For example, one person may use their breath as a mindfulness gauge. During mindfulness practice, they may notice their breath gets short or uneven when they’re becoming hyperaroused. For another, the mindfulness gauge could be a mood such as boredom. They may recognize that what they describe as boredom is in fact the body protecting itself by disengaging from the practice or shutting down, entering a state of hypoarousal.

Window of Tolerance, Understanding the Window of Tolerance

Arousal Scales

In addition to or instead of using a mindfulness gauge, an arousal scale can be a helpful method of identifying a state of hyper or hypoarousal. When using an arousal scale, you label your stress on a scale of 0-10, with 10 being the most unbearable. You decide where in this range your window of tolerance is. During any mindfulness practice, regularly check in. Ask yourself what number you’re at and if this number is within your window.

Arousal scales are subjective. They work, however, because the meditator is the one doing the measuring and the monitoring. Using an arousal scale helps us feel a sense of autonomy in our practice. Whether you decide you’re at a level 3, or a level 7, it matters only to you. You’re in charge then of mindfully responding and shifting your practice accordingly.

Returning to the Window of Tolerance

Remembering that you always have agency within your mindfulness practice is important. Some teachers will encourage their students to sit and remain present with whatever is arising, no matter what. This approach, however, assumes the student is free from past trauma or has developed a wide window of tolerance.

Even for those of us who are desperate to heal, pushing beyond the window of tolerance can send our nervous system into an unrecoverable state, thereby slowing the healing practice we so desperately seek to accelerate. We should never divorce mindfulness from patience or self-compassion.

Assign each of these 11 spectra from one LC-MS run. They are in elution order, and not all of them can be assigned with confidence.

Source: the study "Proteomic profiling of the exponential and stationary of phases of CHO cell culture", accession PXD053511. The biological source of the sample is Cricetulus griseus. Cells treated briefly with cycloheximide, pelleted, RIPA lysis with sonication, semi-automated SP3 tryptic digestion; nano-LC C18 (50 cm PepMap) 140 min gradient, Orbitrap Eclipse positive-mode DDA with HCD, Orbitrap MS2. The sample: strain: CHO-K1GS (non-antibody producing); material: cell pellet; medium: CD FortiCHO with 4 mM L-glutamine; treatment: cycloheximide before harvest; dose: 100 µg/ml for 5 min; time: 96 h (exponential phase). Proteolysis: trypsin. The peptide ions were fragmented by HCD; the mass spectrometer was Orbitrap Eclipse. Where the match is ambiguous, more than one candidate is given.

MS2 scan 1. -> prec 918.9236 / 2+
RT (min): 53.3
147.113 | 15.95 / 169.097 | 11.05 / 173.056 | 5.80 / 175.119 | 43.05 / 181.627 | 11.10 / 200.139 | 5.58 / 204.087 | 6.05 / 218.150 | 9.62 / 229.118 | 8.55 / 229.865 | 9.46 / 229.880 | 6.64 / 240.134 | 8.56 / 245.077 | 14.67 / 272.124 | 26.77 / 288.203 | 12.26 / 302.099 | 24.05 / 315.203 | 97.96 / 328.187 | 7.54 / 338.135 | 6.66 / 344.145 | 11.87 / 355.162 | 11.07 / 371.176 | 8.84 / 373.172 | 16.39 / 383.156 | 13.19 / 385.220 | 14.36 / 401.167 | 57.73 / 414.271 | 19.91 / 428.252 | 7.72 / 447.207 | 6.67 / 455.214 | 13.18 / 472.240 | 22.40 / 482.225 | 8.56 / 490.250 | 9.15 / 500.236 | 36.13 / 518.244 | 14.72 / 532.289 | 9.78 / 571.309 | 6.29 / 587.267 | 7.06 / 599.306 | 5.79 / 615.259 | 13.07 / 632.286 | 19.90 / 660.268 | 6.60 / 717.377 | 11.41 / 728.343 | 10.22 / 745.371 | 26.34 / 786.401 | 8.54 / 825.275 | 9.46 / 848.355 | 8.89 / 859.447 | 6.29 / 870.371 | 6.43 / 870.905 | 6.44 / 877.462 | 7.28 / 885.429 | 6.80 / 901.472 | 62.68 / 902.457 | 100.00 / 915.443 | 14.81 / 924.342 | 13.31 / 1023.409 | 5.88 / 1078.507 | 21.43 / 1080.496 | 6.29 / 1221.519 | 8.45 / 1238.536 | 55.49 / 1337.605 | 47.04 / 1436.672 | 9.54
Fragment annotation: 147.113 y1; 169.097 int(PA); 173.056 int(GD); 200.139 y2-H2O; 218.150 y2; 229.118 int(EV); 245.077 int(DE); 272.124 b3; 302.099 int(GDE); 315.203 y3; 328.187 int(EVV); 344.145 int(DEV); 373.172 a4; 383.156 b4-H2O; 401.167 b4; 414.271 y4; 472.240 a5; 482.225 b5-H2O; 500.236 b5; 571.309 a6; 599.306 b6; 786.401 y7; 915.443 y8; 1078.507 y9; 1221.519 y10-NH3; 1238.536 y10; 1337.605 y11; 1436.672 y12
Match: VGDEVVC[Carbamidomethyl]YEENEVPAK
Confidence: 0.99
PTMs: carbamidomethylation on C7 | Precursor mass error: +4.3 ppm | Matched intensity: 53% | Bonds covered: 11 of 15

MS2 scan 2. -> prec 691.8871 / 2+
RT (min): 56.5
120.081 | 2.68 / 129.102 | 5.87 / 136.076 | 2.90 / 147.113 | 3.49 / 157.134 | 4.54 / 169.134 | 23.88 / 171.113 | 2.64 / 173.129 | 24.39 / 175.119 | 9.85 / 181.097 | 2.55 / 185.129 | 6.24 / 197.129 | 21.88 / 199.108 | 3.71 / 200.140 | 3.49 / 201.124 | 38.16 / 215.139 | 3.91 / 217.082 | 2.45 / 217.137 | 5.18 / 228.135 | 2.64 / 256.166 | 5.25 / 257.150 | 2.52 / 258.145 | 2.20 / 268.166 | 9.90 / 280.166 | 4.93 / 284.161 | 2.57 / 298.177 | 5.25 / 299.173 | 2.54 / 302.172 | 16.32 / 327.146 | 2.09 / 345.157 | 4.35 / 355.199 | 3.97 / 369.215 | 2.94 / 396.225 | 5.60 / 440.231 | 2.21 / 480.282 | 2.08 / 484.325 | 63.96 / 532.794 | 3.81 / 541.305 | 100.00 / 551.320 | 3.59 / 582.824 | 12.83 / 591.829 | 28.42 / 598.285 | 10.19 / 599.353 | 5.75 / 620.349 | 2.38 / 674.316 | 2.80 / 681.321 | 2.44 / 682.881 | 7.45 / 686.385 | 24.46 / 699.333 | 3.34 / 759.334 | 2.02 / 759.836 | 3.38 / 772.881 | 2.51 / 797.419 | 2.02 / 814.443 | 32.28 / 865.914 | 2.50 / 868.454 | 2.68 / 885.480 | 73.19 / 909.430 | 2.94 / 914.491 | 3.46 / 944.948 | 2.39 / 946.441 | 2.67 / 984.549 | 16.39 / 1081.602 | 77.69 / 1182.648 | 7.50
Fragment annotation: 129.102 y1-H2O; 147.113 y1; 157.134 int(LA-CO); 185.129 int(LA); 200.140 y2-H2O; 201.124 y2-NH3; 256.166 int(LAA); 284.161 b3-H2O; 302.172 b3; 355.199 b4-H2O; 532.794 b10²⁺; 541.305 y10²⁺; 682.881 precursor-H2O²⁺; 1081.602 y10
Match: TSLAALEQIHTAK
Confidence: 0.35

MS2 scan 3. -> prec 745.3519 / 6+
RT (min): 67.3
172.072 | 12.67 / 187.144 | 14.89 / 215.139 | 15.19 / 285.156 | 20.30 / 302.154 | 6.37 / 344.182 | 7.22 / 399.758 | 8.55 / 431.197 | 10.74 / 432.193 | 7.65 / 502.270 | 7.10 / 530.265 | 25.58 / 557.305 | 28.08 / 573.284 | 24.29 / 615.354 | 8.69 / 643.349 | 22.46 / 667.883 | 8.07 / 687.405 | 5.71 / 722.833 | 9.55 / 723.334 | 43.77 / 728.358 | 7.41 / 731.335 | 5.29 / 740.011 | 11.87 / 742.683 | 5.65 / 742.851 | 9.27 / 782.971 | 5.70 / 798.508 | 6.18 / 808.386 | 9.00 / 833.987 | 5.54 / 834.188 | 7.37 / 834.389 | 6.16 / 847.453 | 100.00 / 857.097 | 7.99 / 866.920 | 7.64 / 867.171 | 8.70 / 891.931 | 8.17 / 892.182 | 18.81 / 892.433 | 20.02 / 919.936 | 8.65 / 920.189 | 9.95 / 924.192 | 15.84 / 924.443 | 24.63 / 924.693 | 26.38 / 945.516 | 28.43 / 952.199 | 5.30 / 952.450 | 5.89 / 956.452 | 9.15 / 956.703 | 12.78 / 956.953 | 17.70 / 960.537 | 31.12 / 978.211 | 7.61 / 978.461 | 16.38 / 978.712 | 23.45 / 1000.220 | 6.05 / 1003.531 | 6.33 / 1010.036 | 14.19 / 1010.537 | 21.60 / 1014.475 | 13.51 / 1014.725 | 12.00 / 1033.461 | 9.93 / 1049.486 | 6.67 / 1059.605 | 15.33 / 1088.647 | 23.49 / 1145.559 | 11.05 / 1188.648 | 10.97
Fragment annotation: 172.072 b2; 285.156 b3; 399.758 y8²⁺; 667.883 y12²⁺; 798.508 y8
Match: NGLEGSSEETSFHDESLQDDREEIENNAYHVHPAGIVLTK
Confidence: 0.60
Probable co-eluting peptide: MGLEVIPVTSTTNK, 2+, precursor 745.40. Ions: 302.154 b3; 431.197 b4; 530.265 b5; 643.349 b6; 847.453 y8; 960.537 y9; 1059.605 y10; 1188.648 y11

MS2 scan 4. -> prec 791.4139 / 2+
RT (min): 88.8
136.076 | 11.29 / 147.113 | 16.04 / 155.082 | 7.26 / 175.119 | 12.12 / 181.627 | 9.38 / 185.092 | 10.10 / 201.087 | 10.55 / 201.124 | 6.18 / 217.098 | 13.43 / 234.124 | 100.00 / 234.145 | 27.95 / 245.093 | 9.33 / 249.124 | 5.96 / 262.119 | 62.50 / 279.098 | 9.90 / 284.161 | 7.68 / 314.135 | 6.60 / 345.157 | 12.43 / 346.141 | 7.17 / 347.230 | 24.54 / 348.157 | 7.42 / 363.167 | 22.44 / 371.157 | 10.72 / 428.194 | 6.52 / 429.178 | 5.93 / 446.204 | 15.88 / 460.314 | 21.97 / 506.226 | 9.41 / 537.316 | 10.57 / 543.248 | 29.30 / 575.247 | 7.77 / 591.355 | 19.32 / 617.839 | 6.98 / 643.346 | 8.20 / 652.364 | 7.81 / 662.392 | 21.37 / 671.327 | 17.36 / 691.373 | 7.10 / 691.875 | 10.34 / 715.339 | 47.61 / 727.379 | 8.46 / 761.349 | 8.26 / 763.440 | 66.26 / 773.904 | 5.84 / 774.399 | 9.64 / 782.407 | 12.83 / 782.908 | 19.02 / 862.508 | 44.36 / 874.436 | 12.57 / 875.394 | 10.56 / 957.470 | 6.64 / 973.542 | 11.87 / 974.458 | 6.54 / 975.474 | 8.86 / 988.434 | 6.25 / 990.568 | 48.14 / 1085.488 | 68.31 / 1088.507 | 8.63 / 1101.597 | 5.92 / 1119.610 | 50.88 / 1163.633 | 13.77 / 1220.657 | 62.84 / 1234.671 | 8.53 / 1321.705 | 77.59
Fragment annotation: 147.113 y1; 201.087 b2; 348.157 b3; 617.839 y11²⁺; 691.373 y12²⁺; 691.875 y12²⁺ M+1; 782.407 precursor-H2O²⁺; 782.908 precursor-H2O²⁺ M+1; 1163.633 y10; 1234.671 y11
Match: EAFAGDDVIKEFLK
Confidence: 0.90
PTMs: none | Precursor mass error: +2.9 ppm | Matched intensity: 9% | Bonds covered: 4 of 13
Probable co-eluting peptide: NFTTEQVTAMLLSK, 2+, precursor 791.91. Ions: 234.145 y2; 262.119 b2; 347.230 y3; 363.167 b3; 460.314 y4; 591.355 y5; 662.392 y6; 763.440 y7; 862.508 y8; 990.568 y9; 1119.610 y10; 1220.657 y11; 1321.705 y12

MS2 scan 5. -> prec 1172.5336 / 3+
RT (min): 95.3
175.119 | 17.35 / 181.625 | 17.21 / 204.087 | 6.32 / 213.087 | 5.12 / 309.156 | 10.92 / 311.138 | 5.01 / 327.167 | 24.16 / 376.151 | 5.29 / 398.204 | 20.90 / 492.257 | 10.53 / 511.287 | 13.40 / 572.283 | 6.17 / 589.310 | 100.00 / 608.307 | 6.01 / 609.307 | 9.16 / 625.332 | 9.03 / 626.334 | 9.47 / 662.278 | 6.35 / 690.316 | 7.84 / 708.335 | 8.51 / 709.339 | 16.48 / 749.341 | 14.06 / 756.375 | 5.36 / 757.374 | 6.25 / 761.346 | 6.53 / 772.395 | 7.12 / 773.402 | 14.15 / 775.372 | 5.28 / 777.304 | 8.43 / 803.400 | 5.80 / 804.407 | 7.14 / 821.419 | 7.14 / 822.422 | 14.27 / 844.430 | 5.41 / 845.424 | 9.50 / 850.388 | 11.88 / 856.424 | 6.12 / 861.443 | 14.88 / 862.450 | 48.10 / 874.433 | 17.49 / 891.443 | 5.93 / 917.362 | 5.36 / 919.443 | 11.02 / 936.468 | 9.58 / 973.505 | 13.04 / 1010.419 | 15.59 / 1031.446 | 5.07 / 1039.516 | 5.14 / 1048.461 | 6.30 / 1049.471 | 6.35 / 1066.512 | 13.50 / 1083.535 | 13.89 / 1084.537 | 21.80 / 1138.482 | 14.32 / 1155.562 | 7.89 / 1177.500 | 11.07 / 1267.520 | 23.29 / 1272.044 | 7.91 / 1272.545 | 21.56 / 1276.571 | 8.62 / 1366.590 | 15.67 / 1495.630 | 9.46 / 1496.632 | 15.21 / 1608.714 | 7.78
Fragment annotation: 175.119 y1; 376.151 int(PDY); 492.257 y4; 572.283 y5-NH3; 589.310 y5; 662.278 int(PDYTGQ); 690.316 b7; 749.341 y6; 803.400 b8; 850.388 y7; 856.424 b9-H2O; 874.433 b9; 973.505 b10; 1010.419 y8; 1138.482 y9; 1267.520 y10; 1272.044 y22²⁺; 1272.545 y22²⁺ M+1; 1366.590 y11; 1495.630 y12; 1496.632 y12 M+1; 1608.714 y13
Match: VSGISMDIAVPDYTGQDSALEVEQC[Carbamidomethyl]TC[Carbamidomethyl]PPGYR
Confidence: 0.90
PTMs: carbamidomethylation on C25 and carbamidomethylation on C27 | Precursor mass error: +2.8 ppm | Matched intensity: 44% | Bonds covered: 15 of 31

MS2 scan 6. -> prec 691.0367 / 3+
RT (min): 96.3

If you do find yourself in an uncomfortable position, close to or outside of your boundaries, there are several things you can practice to return to the window of tolerance. What’s more, there’s nothing wrong with taking a break from your meditation to self-regulate. Your meditation will improve when you return.

Breath

The breath can be a wonderful tool for self-regulation because the breath is always with you. The breath may be both your mindfulness gauge, and the tool you use to put the brakes on when you notice you’ve left your window of tolerance.

If feeling over stimulated, focus on breathing in and out through the nose. Let each breath take time, and feel the movement of breath expand in your belly. Without pushing or straining, do your best to breathe evenly. An exhale breath that is slightly longer than the breath in can also be calming. To release energy, you might even take 1 to 3 audible exhale sighs.

If feeling hypoaroused, try focusing on your inhale breaths. Notice how each breath in helps you feel taller, more embodied or more alert.

Window of Tolerance, Understanding the Window of Tolerance

Posture